Negative pressure is created in the lungs by lowering the diaphragm and expanding the ribcage, a mechanism used to draw air into the lungs (called inspiration). This is possible because air follows a pressure gradient moving from an area of higher pressure (atmospheric air) to an area of lower pressure (the air sacs of the lungs (i.e. the intraalveolar space)). A diagram of this process is shown below.
As the diaphragm relaxes and the ribs return to their resting position, the pressure within the lungs becomes greater than the atmospheric pressure outside the body resulting in passive exhaling of the air (called expiration). This is the process by which we (along with many other animals) breathe.
Because it involves muscle contractions, breathing normally requires the use of energy. You can imagine then, that exercise would require more energy as the rate of breathing increases. Kangaroos are pretty special because they actually use less energy to breathe during hopping than used at rest. So how does this work? Imagine watching live x-ray images of a kangaroo in motion…you will see that as it hops, the abdominal organs move up and down within the body but this movement lags slightly behind the hopping motion. As the animal hops up, the abdominal organs remain lower in the body pulling the diaphragm down to create the negative pressure within the lungs needed to inspire. On the descent, the abdominal organs again lag behind and impact the diaphragm producing greater pressure within the lungs than the outside air resulting in expiration.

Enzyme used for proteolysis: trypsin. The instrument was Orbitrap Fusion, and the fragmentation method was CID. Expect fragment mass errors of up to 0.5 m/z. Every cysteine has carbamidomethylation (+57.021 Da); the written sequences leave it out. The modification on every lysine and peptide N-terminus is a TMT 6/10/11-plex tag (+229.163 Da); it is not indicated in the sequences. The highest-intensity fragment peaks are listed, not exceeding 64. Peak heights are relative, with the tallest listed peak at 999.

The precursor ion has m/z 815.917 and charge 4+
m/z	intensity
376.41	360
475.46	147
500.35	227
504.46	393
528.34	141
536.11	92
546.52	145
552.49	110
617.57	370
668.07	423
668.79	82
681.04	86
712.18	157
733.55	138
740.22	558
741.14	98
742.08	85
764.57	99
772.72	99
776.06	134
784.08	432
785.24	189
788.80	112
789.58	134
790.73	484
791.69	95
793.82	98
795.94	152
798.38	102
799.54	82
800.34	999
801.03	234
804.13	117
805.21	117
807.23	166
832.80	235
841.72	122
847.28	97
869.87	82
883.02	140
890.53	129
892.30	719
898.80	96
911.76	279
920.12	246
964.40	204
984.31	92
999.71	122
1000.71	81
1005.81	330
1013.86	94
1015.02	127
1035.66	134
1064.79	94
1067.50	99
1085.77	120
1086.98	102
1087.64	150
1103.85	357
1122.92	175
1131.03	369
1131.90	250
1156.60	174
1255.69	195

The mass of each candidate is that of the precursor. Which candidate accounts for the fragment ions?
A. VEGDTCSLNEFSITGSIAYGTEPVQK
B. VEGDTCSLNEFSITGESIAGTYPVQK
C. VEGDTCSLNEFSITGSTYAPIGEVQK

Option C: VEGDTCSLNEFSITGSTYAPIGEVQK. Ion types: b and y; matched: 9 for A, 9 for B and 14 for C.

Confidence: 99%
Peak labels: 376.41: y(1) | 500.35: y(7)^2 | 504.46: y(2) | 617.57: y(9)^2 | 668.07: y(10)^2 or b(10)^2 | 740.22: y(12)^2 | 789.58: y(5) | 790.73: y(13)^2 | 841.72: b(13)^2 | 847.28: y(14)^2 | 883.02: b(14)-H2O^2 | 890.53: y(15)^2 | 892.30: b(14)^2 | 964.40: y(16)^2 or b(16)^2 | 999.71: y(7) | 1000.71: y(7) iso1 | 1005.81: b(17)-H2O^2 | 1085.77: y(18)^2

This article from Advances in Physiology Education describes a pretty neat experiment you can do at home (with the right equipment) to model how kangaroos breathe while hopping.
Giuliodori MJ, Lujan HL, Janbaih H, DiCarlo SE. How Does a Hopping Kangaroo Breathe? Adv Physiol Educ. 34: 228-232, 2010.
Kangaroo Image Credit: Norbert Wu/Getty Images